Be afraid. Be very afraid.
But I Already Have a Debit Memo. Now What?
If you use GDS, you will very likely get a debit memo at some point (if you don't have a pretty pile of them already). If you receive a debit memo, the first thing to do is to make sure the charge is valid2.
Yep, it was my bad: Well, if the debit memo is indeed a result of agency error, you're going to have to pony up—even if it was a tiny mistake and the error was unintentional. You'll want to pay that debit memo within 15 days to avoid a $55 service fee from ARC. Paying promptly won't only spare you ARC's service fee, it will also keep you in the good graces of the airline that issued the debit memo. Maintaining that relationship with the airline will make it as peaceable as possible if you do need to contest an ADM down the line.
I received an ADM in error. What do I do? There are a few reasons to contest a debit memo:
- You need more info from the airline regarding their claim.
- You have looked into it and believe the ADM was issued in error.
- You feel the amount of debit memo is in excess of the error and would like to request a reduction.
Disputing a Debit Memo
If you want to contest a debit memo, for US travel agencies, you will contact the airline through ARC's Memo Manager. When you write the note, you'll want to make it short and sweet and stick to the facts—keep it professional.
According to Younger, it's best to "Try to avoid emotion when disputing. Although debit memos can be frustrating, using emotional or negative comments toward the carrier typically do not help support the travel agents claim." This will increase the chances of the airline responding favorably to your request.
If the airline still demands payment, then the agency will need to decide whether to eat the cost or to continue contesting the charge. Younger provided great tips for agencies that want to follow up on the ADM:
“If the agency continues to get the same answer back from the carrier, ask for the debit memo to be reviewed by a manager or possibly bring in another department of the carrier. Example: if the memo is related to how a fare is file, ask for the fare filing team to review the debit memo. Additionally – try not to reply with 'see original dispute.' Find a way to add some additional language to the dispute.”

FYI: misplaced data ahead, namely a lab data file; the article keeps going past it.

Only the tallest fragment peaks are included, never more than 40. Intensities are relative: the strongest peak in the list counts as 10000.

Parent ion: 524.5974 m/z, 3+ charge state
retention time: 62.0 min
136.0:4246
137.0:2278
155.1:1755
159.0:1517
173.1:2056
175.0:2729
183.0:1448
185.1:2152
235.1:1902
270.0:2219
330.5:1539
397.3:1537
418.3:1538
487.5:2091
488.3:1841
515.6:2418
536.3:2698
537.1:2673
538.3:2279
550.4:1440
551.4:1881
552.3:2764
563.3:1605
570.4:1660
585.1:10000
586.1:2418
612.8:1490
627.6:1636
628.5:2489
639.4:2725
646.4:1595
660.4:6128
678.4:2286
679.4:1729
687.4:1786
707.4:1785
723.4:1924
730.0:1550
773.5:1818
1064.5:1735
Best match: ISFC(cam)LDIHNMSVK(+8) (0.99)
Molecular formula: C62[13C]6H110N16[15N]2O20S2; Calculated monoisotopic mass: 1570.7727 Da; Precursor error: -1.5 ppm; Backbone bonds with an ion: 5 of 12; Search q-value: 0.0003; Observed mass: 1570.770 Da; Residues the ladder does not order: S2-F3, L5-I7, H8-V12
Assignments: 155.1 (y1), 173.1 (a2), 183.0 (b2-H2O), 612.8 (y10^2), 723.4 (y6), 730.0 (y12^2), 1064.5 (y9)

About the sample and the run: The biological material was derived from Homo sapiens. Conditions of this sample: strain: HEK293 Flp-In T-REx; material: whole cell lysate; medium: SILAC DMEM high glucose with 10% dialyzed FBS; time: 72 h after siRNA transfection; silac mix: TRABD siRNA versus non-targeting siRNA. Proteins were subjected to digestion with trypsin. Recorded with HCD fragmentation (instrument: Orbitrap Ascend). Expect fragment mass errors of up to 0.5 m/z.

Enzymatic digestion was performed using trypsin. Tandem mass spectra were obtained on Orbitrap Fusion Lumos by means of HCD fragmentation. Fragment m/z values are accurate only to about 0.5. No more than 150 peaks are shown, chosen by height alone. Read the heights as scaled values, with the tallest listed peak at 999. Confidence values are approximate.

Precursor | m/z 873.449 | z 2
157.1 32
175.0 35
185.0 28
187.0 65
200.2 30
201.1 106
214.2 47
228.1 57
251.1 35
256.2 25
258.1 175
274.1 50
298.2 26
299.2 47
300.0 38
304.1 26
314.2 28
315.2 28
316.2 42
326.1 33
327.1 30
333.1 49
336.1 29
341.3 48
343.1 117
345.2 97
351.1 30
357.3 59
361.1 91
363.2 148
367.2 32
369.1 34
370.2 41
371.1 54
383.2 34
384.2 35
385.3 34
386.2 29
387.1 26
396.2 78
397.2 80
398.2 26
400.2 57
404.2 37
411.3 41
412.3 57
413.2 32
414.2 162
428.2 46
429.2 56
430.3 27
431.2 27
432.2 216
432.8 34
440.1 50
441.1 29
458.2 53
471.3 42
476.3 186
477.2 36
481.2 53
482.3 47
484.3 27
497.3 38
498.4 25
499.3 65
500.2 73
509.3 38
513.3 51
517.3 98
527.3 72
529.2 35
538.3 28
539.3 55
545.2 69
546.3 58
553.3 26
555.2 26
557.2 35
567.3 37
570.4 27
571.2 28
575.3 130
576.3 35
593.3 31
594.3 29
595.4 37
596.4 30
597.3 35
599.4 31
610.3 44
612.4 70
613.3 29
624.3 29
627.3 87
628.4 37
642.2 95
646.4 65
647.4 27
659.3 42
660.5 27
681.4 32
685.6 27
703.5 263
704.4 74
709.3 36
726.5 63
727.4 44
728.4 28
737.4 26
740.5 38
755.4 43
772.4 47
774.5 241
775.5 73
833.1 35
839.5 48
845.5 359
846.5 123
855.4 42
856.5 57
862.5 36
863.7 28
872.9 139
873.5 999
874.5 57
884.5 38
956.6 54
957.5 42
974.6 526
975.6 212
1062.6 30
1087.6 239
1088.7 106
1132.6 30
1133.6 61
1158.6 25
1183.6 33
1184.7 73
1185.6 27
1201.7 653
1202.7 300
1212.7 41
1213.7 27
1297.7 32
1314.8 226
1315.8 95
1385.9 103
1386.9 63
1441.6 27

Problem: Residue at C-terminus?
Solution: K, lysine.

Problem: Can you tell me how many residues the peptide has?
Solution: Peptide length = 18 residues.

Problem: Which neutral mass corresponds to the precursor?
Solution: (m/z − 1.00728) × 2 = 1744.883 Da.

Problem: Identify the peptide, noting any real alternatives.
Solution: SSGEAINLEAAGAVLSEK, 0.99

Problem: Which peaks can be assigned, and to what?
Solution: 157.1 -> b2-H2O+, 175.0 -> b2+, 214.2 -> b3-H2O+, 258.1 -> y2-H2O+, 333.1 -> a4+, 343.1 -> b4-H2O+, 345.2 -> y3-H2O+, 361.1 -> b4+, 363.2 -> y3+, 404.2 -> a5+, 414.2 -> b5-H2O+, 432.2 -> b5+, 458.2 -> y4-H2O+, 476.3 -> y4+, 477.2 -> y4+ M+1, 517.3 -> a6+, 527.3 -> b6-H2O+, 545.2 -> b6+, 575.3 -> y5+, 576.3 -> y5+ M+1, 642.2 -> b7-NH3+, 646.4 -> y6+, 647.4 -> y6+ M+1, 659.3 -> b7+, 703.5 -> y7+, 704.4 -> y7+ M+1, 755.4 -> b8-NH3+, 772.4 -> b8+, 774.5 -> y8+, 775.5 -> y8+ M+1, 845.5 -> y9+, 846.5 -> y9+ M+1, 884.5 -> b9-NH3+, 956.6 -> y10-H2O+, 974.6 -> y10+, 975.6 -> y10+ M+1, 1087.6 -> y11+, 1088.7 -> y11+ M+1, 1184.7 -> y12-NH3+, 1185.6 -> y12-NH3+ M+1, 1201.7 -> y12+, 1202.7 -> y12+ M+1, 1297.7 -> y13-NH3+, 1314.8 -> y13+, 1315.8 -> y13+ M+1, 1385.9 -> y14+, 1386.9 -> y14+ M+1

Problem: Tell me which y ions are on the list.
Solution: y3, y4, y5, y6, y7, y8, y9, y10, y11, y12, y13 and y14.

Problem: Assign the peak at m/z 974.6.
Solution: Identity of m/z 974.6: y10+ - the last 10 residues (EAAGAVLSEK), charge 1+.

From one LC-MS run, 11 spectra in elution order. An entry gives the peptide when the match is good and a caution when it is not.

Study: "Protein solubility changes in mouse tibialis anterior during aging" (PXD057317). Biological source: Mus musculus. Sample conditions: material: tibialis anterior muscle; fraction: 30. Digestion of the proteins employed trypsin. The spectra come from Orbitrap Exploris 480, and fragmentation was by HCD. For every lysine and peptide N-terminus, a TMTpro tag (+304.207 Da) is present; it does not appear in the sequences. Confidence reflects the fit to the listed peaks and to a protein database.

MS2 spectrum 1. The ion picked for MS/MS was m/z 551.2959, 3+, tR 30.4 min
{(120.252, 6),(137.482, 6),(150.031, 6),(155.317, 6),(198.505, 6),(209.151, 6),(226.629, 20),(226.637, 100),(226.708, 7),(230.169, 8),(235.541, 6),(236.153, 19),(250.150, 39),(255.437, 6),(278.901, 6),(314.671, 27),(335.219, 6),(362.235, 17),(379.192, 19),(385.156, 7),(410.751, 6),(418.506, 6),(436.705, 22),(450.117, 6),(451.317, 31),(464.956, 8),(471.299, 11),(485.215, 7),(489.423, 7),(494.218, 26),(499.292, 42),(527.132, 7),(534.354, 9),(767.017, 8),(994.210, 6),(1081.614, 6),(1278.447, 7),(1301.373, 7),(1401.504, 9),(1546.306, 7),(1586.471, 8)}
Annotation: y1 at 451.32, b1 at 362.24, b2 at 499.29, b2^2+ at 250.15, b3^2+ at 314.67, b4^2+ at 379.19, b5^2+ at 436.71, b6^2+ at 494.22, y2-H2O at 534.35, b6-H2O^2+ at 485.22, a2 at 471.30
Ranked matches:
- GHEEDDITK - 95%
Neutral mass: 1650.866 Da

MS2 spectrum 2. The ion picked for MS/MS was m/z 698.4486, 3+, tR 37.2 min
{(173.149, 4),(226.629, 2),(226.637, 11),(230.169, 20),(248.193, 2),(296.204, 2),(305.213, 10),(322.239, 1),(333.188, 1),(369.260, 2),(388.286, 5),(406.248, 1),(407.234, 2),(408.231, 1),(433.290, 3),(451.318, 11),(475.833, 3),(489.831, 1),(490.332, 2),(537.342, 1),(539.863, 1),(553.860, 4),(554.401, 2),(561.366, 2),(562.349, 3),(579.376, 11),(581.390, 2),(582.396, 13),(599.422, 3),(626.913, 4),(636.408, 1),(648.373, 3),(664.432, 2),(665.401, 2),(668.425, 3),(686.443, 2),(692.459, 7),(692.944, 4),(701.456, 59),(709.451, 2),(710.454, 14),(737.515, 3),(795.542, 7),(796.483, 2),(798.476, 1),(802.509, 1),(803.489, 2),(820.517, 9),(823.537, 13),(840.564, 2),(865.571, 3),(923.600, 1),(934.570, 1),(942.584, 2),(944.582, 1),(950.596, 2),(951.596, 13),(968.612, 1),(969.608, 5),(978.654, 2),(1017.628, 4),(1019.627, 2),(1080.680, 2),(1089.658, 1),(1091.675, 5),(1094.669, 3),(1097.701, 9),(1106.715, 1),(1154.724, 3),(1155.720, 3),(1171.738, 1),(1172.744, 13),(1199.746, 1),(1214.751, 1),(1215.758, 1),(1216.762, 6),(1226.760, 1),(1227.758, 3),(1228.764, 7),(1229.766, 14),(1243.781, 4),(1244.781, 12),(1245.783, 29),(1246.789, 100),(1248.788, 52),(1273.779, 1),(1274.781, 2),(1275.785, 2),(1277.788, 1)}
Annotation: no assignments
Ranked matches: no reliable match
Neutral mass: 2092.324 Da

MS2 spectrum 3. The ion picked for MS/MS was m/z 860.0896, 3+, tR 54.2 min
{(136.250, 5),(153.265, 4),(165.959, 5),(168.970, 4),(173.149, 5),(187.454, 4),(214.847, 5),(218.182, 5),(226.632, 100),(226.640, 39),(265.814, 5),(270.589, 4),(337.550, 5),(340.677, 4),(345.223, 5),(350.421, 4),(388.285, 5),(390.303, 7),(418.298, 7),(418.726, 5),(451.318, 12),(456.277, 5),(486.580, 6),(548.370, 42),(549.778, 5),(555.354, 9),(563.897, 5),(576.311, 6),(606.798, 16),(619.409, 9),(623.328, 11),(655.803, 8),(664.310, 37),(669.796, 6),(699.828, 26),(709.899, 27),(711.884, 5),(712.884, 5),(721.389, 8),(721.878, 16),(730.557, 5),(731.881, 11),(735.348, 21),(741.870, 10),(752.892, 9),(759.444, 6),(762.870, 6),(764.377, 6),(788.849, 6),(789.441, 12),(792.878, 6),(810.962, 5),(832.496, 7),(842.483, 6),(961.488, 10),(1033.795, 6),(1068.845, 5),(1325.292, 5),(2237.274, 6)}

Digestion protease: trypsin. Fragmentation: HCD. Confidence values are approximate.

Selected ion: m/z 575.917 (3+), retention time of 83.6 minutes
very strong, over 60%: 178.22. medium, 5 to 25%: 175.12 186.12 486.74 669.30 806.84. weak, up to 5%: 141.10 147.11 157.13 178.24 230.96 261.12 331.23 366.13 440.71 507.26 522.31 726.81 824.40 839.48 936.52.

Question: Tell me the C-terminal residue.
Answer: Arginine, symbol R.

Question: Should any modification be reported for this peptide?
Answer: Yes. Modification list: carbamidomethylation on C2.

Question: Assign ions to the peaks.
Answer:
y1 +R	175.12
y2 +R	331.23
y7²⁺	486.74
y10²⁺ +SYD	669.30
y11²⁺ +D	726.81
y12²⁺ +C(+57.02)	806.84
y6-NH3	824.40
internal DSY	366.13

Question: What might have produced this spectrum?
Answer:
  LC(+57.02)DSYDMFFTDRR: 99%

The reality is that airlines have more leverage in this situation, and if an agent decides not to pay, they'll risk "termination of the agency’s authority to book or ticket on that airline" or, as it's more commonly known, the dreaded pulling of plates. *gasp!*
If a carrier won't budge and an agency still doesn't want to pay, they still have a few options:
Ask for settlement with the airline: This pertains primarily to very large debit memos with costs that are steep enough to make an agency close up shop.
Seek arbitration with airline. ARC has an arbitration program to help settle disputes, which has only been exercised once in 30 years! The tricky thing is that the airline doesn't have go to arbitration if they don't want to.
Seek legal advice. This is the last resort. Here's a few Travel Industry lawyers that can help you out if you're really in a pinch.
Debit Memo Wrap Up
Debit memos are complex. Just like GDS, understanding ADMs can be like learning an encrypted language. ARC's DMWG is making efforts to reduce the number and cost of debit memos to agencies: In 2015, they saved agencies $616,000 in memo costs and are making strides to streamline the number of reason codes over 2017 and 2018.
This is a win-win for airlines and agencies alike. But when it comes to debit memos, progress is slow. (Just to give a little perspective, ARC had to manually review 44,000 debit memos to get the data they need!) But at least there's progress!
Did your agency receive one of the 389,506 debit memos issued so far in 2016?3 Do you have questions about the debit memo madness logic puzzle? Drop a line in the comment below to join in the conversation!